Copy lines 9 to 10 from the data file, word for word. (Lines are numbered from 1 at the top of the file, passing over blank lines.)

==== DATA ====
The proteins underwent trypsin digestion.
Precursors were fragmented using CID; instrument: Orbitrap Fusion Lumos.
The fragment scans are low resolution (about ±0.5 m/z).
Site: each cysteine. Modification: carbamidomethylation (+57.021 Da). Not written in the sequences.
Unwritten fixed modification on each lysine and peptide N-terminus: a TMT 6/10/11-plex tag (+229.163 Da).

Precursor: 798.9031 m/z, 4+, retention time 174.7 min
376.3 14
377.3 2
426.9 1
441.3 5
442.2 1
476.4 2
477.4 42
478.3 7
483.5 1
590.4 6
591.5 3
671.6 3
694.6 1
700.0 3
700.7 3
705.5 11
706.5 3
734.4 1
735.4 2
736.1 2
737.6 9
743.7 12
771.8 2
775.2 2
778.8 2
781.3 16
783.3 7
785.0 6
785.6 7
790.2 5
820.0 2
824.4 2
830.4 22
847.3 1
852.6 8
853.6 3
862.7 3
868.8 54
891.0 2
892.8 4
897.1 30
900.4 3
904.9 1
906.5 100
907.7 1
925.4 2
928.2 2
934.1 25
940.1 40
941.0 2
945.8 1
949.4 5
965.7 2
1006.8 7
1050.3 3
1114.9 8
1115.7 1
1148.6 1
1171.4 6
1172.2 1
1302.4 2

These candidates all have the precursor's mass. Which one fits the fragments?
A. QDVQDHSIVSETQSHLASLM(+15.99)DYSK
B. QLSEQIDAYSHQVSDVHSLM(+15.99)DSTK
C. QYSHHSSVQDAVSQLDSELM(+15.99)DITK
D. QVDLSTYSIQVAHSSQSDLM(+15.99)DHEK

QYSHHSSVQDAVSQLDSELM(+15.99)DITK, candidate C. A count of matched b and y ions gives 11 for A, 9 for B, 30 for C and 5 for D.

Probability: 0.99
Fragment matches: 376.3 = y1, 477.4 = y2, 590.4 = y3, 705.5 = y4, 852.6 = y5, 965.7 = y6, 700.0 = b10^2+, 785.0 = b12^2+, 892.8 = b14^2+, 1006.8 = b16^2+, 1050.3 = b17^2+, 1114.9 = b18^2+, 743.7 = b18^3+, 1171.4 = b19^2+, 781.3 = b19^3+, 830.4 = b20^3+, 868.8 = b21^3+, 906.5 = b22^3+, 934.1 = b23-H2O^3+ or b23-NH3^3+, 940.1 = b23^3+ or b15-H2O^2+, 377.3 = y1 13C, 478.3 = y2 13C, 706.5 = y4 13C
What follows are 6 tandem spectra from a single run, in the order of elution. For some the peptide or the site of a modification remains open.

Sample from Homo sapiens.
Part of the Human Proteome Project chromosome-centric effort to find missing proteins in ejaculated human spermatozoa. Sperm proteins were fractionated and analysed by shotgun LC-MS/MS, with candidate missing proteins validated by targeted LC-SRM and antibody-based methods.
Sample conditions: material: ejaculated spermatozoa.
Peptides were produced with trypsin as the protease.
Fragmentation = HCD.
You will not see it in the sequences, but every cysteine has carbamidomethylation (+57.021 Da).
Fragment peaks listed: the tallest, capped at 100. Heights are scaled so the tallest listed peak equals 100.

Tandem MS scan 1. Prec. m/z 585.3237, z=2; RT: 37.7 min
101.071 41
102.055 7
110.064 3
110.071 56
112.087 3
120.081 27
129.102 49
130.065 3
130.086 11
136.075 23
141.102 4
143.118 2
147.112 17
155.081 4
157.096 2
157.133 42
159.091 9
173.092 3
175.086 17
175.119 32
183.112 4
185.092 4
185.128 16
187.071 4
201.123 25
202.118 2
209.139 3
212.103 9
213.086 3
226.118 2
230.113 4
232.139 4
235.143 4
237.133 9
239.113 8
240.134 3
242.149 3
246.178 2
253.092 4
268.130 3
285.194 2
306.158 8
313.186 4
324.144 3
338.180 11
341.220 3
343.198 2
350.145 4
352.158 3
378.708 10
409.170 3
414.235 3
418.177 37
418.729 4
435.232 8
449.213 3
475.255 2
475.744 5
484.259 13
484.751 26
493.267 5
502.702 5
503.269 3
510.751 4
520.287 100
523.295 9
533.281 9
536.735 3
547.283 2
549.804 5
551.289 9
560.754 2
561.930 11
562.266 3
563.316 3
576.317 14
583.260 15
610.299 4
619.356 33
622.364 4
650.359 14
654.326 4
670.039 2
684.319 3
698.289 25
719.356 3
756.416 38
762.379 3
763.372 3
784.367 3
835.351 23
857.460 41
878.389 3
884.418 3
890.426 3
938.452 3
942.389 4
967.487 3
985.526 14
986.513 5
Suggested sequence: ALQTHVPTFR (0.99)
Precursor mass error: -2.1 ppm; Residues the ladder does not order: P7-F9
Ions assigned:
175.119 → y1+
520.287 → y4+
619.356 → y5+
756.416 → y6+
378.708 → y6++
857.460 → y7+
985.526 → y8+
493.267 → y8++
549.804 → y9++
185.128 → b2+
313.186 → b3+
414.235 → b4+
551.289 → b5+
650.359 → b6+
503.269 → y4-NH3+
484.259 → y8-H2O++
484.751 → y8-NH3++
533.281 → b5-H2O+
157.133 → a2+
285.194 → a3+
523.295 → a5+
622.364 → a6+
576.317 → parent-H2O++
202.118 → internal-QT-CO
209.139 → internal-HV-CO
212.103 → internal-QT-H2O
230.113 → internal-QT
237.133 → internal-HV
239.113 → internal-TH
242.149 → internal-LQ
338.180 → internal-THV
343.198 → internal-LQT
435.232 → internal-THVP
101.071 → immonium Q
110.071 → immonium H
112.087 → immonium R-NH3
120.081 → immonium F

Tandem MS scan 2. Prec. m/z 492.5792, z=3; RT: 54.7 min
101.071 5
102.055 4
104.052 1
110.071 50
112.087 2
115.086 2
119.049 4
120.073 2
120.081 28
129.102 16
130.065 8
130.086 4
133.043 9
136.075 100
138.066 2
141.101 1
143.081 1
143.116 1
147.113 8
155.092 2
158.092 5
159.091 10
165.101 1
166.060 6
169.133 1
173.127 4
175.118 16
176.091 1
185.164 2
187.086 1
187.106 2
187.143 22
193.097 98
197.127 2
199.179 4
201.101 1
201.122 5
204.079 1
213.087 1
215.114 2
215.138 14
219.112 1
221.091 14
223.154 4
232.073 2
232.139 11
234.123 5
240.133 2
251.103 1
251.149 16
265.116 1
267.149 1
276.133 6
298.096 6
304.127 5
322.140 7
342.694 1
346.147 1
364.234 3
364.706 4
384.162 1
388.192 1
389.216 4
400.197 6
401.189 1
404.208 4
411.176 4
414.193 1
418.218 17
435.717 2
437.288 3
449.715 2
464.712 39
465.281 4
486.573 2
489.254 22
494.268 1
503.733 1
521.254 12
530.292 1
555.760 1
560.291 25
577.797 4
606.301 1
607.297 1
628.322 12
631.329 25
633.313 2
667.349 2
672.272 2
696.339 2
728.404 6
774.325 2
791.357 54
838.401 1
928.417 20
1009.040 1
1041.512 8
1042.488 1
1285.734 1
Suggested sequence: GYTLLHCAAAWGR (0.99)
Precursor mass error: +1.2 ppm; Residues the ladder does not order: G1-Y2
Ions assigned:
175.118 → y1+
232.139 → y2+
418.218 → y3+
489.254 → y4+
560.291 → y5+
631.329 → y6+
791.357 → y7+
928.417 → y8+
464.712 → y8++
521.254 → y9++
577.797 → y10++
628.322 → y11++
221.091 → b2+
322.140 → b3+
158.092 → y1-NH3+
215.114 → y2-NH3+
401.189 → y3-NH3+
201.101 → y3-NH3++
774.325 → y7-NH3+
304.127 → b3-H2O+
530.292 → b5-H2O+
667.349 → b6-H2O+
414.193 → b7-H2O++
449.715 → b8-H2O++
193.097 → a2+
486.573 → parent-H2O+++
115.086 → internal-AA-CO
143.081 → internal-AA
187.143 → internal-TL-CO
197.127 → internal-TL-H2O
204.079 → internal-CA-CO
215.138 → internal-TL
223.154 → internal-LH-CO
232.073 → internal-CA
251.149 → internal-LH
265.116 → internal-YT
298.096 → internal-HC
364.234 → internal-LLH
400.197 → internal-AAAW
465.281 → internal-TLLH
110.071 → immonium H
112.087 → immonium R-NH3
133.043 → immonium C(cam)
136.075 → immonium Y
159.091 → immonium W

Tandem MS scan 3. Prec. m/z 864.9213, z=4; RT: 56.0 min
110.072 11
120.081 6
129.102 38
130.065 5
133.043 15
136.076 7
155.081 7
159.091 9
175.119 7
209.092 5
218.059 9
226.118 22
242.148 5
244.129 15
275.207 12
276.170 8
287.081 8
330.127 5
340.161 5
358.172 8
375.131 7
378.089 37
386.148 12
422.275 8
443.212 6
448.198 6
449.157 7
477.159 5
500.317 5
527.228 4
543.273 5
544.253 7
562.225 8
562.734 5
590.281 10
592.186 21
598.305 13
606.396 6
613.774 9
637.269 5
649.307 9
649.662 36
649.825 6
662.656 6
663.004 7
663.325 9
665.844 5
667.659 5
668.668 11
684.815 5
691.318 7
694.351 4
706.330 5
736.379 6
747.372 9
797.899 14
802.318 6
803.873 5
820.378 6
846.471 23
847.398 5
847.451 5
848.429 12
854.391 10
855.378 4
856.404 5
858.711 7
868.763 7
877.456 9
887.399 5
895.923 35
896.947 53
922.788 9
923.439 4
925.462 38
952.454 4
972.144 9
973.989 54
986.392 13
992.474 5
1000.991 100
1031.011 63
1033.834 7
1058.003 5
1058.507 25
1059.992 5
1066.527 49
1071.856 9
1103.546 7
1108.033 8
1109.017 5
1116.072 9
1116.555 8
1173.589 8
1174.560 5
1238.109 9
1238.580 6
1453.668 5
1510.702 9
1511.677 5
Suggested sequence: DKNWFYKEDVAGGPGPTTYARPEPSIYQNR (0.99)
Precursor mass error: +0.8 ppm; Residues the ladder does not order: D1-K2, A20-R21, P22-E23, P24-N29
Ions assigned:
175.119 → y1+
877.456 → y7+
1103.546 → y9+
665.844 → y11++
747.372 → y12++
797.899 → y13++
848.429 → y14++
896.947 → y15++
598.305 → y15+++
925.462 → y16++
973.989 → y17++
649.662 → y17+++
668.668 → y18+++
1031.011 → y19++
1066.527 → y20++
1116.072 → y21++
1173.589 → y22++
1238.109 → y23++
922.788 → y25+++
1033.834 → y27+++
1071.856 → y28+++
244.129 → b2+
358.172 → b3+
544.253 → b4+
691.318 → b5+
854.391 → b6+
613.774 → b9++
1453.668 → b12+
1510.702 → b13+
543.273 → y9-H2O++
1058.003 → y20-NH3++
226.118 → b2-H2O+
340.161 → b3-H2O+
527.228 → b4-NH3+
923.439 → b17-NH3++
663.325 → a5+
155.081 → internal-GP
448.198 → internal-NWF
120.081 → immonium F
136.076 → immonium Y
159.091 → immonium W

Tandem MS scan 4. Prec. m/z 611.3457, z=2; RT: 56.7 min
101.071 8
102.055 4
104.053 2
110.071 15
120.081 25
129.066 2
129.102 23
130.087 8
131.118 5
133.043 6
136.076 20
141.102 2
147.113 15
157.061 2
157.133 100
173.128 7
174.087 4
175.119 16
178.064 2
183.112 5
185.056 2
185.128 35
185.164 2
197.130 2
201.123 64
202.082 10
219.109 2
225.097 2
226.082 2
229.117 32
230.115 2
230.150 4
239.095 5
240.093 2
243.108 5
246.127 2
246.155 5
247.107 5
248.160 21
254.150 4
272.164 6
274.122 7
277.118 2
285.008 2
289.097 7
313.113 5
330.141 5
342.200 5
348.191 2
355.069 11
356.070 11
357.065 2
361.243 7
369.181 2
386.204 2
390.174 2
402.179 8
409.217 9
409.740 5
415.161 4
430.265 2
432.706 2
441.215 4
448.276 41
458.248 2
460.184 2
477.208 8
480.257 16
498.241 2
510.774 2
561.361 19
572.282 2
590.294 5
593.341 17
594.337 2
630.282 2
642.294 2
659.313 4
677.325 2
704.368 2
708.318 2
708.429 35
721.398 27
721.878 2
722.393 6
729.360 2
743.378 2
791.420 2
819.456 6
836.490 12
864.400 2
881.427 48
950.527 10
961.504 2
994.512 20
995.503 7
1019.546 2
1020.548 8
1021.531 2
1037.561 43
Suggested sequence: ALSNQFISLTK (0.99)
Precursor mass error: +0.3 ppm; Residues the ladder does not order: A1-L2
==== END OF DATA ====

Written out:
426.9 1
441.3 5